Some Queensland universities have revealed the heavy cost of COVID-19.

Regional universities, like their metro counterparts, rely heavily on the international student market,

But with pandemic restrictions cutting off access to outsiders, their operations are taking a big hit. Few international students have been able to make it to Australia for first semester and most centres are expecting even lower numbers to start second semester,

Central Queensland University (CQU) says it faces a $116 million shortfall in revenue for 2020.

The university has 25 campuses and study sites throughout both regional and metropolitan Australia, and is considering closing its Noosa campus on the Sunshine Coast and learning centres in central Queensland's Yeppoon and Biloela.

“We've got to now restructure our business to make sure we don't just get through this year - which is practically a write-off, financially - but to make sure we're sustainable in the long-run,” says Vice-Chancellor Professor Nick Klomp.

Wage cuts and pay freezes have been imposed for senior and executive staff but it may not be enough to save hundreds of jobs.

“We need to be thinking about all the areas we can save in capital areas, in indirect costs, but also in salaries as well,” Professor Klomp said.

“Even if we work out how we limp through this year we need to save about $55 million a year from now on.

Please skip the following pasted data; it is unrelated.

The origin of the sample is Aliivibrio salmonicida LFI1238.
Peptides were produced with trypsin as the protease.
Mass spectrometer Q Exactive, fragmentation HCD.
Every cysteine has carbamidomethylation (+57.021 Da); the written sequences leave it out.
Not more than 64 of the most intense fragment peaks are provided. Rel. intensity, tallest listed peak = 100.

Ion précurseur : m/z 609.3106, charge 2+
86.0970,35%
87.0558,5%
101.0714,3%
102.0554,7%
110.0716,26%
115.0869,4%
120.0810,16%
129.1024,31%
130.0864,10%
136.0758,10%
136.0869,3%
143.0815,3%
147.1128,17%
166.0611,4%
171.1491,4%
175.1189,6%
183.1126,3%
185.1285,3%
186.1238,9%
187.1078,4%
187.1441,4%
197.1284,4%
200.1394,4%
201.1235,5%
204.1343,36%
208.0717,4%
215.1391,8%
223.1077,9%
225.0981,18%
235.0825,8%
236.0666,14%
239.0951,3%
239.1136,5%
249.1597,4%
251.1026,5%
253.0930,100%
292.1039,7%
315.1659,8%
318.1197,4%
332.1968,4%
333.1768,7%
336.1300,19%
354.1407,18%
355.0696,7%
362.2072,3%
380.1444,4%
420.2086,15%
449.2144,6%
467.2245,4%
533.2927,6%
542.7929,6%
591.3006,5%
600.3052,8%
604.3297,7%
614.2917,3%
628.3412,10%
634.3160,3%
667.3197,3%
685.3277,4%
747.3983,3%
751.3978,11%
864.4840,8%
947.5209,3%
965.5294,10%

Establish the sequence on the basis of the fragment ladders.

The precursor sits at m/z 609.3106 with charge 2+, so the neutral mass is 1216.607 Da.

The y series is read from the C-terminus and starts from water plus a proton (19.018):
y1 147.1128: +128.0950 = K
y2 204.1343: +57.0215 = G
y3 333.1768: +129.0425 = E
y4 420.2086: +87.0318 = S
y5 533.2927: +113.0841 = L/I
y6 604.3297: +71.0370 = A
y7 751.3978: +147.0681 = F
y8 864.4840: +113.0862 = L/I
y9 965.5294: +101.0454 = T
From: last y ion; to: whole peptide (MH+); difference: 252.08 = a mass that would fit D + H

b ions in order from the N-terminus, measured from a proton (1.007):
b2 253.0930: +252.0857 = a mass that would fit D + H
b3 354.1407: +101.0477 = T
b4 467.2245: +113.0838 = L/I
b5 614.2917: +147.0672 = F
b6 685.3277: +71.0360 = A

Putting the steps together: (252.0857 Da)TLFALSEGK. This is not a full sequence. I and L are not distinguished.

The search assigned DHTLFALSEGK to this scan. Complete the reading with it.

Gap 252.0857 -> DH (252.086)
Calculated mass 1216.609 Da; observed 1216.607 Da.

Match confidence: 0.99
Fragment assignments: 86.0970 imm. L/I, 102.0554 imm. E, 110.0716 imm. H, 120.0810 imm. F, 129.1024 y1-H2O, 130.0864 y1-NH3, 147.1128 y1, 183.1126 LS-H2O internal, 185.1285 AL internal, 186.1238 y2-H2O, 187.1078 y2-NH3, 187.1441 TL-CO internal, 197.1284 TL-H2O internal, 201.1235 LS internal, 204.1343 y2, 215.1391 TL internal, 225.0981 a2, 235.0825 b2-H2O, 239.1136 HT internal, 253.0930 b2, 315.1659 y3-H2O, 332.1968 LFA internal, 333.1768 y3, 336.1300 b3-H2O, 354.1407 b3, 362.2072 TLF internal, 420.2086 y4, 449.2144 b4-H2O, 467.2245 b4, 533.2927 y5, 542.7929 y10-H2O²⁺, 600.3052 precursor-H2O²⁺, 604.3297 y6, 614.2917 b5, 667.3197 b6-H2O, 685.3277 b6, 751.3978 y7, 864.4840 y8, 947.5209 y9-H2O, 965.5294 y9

“We've got to make sure we don't disappear in this crisis.”

Meanwhile, the University of Southern Queensland (USQ), which has only a small cohort of international students, says it is holding on for now. However, even domestic restrictions are beginning to bite.

“It's all dependant on how things are going with COVID-19, whether some of the restrictions lift, whether people can get back to work,” says USQ Vice-Chancellor Professor Geraldine Mackenzie.

“So for us, the impact will come later.”

USQ has put forth a $5 million relief package including financial and academic measures for students facing hardship.

North Queensland-based James Cook University (JCU) has released a similar student support package too.

But JCU Vice-Chancellor Professor Sandra Harding wants the Federal Government to include her university in its assistance packages.

“We need governments to step up and recognise how important these students are to Australia and to our cultural vitality, as well as to our economics,” Professor Harding said.

“Other jurisdictions outside of Australia have said to their international students that they're looking to support them. We know that Australia is seen to be an outlier.”